How will congestion pricing work? MTA requests tech solutions for new tolls

Traffic on Manhattan's Sixth Avenue is at a standstill on Nov. 22, 2017. 
Traffic on Manhattan’s Sixth Avenue is at a standstill on Nov. 22, 2017.  Photo Credit: DC

Congestion pricing — maybe there’s an app for that.

The Metropolitan Transportation Authority is exploring ways to implement the newly passed congestion pricing program for Manhattan without installing bulky cashless tolling gantries to scan E-ZPasses or license plates, according to request for ideas that Bridges and Tunnels issued last Thursday.

The authority is looking to “minimize the infrastructure footprint, and leverage current infrastructure, to the greatest extent possible,” in launching the nation’s first congestion pricing program, which must begin by the end of 2020.

Pat Foye, the newly appointed MTA Chairman, said the agency is trying to cast a wide net for ideas from companies around the world and that congestion pricing is a "transformative initiative" that will bring a host of benefits to the MTA and the city. After the governor nominated him to the post last week, Foye said his first call was to Polly Trottenberg, the city’s Transportation Department commissioner.

“Were very focused on minimizing the cost of both operating the system and investing the capital to deploy it,” Foye said during a news conference Monday afternoon at MTA headquarters. “We’ve been working with Polly Trottenberg and her partners at the New York City DOT on exactly that for a long period of time.”

The MTA is tasked with implementing tolls for vehicles passing through Manhattan at 60th Street, as defined in the state’s $175 billion budget passed Sunday. Advocates hailed the policy as an “historic” initiative to help address worsening traffic in Manhattan and vehicle emissions while also providing a critical new revenue source for the MTA.

But the FDR Drive, West Side Highway and Battery Park underpass will be excluded from the toll zone, potentially creating many new access points onto local roads where drivers would have to be charged.

The MTA is already exploring the use of new roadside readers to tap into cars’ Bluetooth systems, as well as the possibility of utilizing drivers’ smartphone GPS systems without the need for any new street infrastructure, among a handful of other options to charge drivers entering the congestion zone, according to the request.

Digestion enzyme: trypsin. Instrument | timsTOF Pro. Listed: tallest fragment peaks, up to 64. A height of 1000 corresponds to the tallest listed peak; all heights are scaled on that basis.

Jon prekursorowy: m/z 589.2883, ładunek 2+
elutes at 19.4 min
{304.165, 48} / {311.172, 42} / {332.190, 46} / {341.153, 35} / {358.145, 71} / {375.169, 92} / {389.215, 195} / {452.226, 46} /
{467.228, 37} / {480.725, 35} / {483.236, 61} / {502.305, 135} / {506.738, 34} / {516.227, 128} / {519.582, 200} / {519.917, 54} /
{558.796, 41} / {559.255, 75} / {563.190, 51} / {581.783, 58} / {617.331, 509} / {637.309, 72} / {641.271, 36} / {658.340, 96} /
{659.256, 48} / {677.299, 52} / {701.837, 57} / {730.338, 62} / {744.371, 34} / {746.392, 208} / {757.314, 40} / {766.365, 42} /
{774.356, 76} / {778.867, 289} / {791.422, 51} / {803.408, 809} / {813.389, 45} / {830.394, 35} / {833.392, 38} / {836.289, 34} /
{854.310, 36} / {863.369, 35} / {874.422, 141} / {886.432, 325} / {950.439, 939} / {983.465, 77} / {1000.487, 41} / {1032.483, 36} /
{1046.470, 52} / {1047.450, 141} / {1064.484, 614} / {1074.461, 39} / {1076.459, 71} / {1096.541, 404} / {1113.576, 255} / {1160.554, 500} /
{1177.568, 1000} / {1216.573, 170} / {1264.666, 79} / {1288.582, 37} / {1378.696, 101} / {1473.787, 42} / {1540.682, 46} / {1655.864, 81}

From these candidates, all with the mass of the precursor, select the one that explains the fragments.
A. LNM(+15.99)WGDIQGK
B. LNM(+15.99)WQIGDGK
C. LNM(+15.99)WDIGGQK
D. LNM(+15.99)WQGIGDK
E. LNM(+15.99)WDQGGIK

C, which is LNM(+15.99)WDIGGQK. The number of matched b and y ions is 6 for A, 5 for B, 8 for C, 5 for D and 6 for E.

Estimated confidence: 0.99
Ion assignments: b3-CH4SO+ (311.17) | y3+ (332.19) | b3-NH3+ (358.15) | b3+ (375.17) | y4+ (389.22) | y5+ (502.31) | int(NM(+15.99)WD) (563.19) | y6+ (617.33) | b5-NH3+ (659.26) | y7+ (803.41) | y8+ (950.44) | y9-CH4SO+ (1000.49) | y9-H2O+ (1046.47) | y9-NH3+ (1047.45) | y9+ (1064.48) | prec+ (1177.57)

“This is an area of opportunity for coming up with the least intrusive technology that can help keep people moving rather than having, say, a checkpoint,” said Sarah Kaufman, the associate director of the NYU Rudin Center for Transportation. “New York has such a big market that perhaps we can be working with car manufacturers to outfit New York-area cars with technology.”

A sign informs motorists that they are entering a congestion charge zone, next to cameras that will photograph license plates to enforce the charge on January 3, 2003 in London, United Kingdom. 
A sign informs motorists that they are entering a congestion charge zone, next to cameras that will photograph license plates to enforce the charge on January 3, 2003 in London, United Kingdom. 

Cities like London, Stockholm and Singapore use varying methods to toll drivers in their respective congestion zones. London has a less intrusive CCTV system to record license plates of cars — a fairly discreet technology that was installed along with signage and street markings to ensure drivers knew they were entering the tolled zone.

Singapore uses larger gantries with sensors to read license plates or directly charge E-ZPass-like units in cars. Stockholm, too, has installed gantries and cameras, which were placed at all entry points into the tolled zone.

The MTA also is exploring tolling through connected vehicle technology and via global satellite tracking systems, like GM’s Onstar system. Companies looking to offer their options must send their submissions to the Triborough Bridge and Tunnel Authority by the afternoon of April 12, 2019.

Kaufman added that it would be crucial for the MTA to overhaul its “antiquated” procurement process, which typically require companies to be based in America and in existence for a specific number of years, she said.

“That can keep innovative companies from participating in the procurement,” she said.

Residents in the zone making less than $60,000 will be eligible for toll credits. But recommendations on key details of the state’s congestion pricing plan, like toll prices, infrastructure and further exemptions, will come from a newly established Traffic Mobility Review Board. Ultimately, the MTA will have the final say. And Foye said residents moving their vehicles to comply with alternate side parking regulations would also be exempt from the toll. 

Congestion pricing was packaged in the budget with a new internet sales tax and a progressive mansion tax to create $25 billion in revenue through bonding for the MTA. That new money would go toward capital projects in the authority’s next five-year capital plan, which is expected to be unveiled in October and has been ballparked to cost around $60 billion. Foye also expects the Trump administration to sustain the federal government’s contributions to the MTA capital plan at about $7 billion.

"To be at the $32 billion level is frankly an extraordinary achievement," he said.